For having only 6 letters, my last name has been pronounced an infinite number of ways. I can still hear Coach Silly Bean (what was his real name, Sylvester? No, wait, I was never on the Cheerios) shouting at me in 7th grade PE:

Laneer, get over here!

la-NEER, get over here!

I'll answer to any, but the following two are the most correct:

  1. leh-NWAH: Obviously the name is French and if I want to put on airs, I'll pronounce it so. Problem is, my accent is horrible. My wife, whose first language is French, cringes when I try. The opening syllable should almost, but not quite, get caught in the back of your throat. You should tease me with the accented second syllable, will you pronounce the "r" or not? No!

    Indeed, my paternal lineage traces back to France. From what I've heard, somewhere in Normandy. Being Protestants, we were kicked out after the Wars of Religion and landed probably in Charleston, SC.

  2. le-NORE: It's been centuries since my father's gene pool mingled in the home country, so I'm about as French as Taco Bell is Mexican. My last name is usually barked out with no pause between the syllables.

    My father's father was born in Lenoir City, TN, a town named after two of his great(+) grandfathers: William Ballard Lenoir and his father, General William Lenoir. Lenoirs are pretty thick in eastern Tennessee / western North Carolina.

People get pretty creative with my last name. It's usually a good way to screen out those who don't know me. Here are some other variations:

  • LEN-wahr: The American French pronunciation. This is also how computers pronounce my name. Alas, this is how I have to say it when voice dialing anyone in my family.
  • LEE-nore: People who use this seem to realize, once the sound has passed their lips, that this is incorrect.
  • len-ner: This is said without any emphasis, it's almost hard to hear.
  • le-NOY-er: Rhymes with annoyer, which I may very well be.
  • le-HORE: From my childhood, an attempt to purposely mangle my last name as a dig at me. Never worked, I always thought they were talking about that town in Pakistan.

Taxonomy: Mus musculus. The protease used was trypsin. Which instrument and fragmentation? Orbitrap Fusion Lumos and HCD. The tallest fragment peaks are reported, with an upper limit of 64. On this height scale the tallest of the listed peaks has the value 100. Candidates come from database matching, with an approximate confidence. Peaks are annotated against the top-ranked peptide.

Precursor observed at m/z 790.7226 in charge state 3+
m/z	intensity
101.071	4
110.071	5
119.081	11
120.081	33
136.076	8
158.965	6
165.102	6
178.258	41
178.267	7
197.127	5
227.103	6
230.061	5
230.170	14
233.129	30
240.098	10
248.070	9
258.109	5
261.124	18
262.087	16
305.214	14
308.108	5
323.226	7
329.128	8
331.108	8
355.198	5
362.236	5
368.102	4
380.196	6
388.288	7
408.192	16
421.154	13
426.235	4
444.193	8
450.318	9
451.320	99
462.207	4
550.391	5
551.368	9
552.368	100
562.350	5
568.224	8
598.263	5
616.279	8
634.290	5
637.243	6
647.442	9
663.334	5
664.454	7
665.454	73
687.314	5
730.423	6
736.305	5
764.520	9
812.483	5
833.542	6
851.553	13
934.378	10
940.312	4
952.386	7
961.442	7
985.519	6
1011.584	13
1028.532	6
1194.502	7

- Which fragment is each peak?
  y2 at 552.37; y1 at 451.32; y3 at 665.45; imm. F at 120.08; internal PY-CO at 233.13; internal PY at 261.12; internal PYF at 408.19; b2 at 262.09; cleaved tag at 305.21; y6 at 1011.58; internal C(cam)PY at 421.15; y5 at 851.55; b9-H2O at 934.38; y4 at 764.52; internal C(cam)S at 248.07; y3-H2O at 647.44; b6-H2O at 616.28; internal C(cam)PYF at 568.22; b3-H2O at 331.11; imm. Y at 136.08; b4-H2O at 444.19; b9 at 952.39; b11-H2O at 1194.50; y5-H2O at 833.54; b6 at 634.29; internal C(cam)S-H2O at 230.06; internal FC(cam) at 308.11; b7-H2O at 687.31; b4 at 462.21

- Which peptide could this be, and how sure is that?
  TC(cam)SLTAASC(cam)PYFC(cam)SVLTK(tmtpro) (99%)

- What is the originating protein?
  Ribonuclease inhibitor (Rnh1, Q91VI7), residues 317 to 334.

These are the core principles that guide my beliefs and inform my platform:

  • We are all in this together

    We cannot exclude anyone from the benefits our nation confers. All of us, regardless of age, race, ethnicity, gender identity, sexual preference or citizenship. True, being a citizen confers certain rights and responsibilities, but not being one doesn't put you beyond the pale.

    Let's be careful about using the label "them".

  • We are the government

    There is no other institution that allows all of us to act together. Businesses are beholden to their owners, religions to their god(s).

    If we abdicate our responsibilities as citizens, since politics abhors a power vacuum, someone will step in and they will not likely care about everyone.

    Consider, too, that since we are the government, the government acts in our name.

  • Good guys don't shoot first

    It's tempting, I know. Holding back means good people will get hurt or killed. I agree, it's sucks in the short term. However, long term, it shows to the world who the bad guys are and it makes sure that our wrath, when it is stirred, is properly directed.

    This applies domestically as much as on the international scene.

  • Don't be a dick

    C'mon, just because you can, doesn't mean you should. No action is wholly good. Someone will lose out with any change. Let's not inflict pain on those already suffering.

  • Don't be stupid

    Don't let your principles lead you off a cliff. Constantly evaluate your actions and their impact. If something doesn't seem right, revisit the core principles. Maybe it's an unavoidable situation. Or maybe we need to readjust how we act.